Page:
Warner: Mary Ann, from your perspective, how does that conversation take place, or start to take place, at the board level? And is it a conversation for the full board or a specific committee?
Mary Ann Cloyd: I guess I always say it depends. I never want to be so prescriptive as to tell somebody what they need to do because every board and every committee is different. However, I do think that, given the magnitude of how this affects so many businesses, it’s not a technology issue. It’s a business issue. So, with that, where would you oversee any other business issue at your board? And I’m guessing that a lot of it would belong at the full board, with parts of it delegated down to a committee.
Warner: The NACD recently published a handbook on cyber-risk oversight, and one of the discussions is around risk appetite and where does cyber fit into that equation today. And I know, Mary Ann, you have said we need to think of cyber as any other risk.
Cloyd: I think you bring up two interesting things. [I]n fact, we did a small publication [at PwC’s Board Leadership Center] earlier this year, and we called it “Defining Risk Appetite in Plain English.” What prompted it was I had a director come to me and he said, “Mary, we’re doing our off-site strategy session and we always talk about risk appetite. Do you have a good pre-read that I could give to the board so that they can understand what risk appetite means?” So we did this to really put in plain English, in four pages or less, what the dialog is between management and the board, and how you develop and define your risk appetite. And, to me now—as you have so beautifully put this, Suzanne—cyber is just another part of that risk discussion and how it fits into your overall strategy.
Vautrinot: Right. And if you have already had a discussion about your strategy and those things that are most important to you as a corporate entity, is it the data that is unique that you’ve collected—the information and the access to that information—that makes your corporation unique? Is it the technology or your research and development? Is it your insight into financial transaction or merger and acquisition? Is it [about] manufacturing processes or distribution processes?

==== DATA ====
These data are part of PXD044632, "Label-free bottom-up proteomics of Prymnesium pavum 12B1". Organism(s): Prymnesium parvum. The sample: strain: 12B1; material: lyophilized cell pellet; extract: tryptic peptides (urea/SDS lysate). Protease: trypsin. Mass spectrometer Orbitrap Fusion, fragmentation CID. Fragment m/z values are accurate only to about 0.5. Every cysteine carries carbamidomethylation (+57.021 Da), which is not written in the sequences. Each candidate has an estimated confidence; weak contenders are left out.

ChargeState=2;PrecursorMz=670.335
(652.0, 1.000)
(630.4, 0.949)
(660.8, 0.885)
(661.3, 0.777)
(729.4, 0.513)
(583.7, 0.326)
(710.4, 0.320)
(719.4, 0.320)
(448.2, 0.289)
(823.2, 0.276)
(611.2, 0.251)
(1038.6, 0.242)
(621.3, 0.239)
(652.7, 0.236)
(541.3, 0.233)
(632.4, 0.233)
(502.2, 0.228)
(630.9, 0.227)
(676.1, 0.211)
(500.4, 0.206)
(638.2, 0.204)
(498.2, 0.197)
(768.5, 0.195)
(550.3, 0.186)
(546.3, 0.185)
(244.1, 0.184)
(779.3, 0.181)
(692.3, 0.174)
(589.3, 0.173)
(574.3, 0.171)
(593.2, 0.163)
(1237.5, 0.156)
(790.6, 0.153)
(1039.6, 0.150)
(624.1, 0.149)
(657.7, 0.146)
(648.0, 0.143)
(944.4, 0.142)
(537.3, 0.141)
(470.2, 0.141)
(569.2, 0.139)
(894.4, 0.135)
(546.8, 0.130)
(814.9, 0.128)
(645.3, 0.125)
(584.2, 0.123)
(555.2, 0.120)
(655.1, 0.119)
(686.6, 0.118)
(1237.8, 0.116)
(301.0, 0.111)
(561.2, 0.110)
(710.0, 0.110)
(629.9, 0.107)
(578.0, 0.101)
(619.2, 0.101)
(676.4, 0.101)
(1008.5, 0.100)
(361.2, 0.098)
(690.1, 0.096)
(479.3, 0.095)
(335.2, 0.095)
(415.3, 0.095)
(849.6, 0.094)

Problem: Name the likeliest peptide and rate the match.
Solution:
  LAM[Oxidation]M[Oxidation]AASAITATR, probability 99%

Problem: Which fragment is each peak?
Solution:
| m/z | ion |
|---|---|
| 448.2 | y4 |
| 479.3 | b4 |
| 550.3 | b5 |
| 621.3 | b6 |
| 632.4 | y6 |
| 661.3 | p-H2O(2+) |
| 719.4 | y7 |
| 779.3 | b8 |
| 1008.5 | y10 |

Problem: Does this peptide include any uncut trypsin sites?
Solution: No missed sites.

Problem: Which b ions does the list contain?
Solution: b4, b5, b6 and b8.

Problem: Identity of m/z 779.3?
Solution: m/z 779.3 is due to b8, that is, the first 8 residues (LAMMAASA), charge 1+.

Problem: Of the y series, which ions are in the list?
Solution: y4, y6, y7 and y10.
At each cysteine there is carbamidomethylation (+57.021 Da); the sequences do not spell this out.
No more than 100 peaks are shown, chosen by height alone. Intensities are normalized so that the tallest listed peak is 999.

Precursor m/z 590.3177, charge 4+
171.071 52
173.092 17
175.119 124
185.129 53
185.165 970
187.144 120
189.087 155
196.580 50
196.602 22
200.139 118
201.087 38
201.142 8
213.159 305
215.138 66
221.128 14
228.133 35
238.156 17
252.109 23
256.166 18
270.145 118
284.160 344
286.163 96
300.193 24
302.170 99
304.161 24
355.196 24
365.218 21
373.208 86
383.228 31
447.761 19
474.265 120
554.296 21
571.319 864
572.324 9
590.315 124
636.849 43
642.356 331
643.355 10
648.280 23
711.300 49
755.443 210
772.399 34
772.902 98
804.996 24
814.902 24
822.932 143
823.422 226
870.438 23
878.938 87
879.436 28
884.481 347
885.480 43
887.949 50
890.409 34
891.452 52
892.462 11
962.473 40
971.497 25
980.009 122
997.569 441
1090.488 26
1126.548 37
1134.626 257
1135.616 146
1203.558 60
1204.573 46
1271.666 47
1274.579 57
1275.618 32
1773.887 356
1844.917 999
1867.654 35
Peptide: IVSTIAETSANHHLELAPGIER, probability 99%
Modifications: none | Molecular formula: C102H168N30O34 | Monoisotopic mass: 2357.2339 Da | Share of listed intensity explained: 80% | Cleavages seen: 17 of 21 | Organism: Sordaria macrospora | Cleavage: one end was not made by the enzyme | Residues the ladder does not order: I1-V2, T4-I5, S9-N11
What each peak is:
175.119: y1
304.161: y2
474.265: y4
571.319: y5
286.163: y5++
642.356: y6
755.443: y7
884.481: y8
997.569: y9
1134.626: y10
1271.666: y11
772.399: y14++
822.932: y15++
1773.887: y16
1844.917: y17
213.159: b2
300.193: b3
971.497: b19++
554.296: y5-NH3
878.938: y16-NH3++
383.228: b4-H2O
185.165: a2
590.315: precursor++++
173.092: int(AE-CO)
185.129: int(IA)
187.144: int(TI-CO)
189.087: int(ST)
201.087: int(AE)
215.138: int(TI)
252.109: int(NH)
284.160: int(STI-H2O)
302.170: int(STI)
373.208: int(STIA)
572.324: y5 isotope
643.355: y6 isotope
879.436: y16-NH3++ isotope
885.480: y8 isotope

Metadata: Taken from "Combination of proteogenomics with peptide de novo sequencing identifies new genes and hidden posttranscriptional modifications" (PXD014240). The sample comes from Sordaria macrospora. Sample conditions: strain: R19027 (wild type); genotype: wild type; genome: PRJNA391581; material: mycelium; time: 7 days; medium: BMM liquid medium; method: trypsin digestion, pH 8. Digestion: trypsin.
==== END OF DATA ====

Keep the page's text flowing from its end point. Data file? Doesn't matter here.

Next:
Every board and every management team knows what is most important to them being successful as a corporation. It is likely that those things are the areas that [the board] would want to focus on with assessing cyber risk. If you look at that area and say this is what is most important to us as a corporation, and this is the technology that we depend on to do that activity, now I can say that is sufficient or it is insufficient relative to the amount of risk I am willing to accept in that area. There may be other areas that aren’t core to the business, and so you are willing to accept a different amount of risk or put different systems in place that kind of sandbox it—[systems] that put a fence around, or that separate or provide different controls to allow [the lower-risk] activity to run more openly, whereas [higher-risk areas are] much more controlled and much more precious.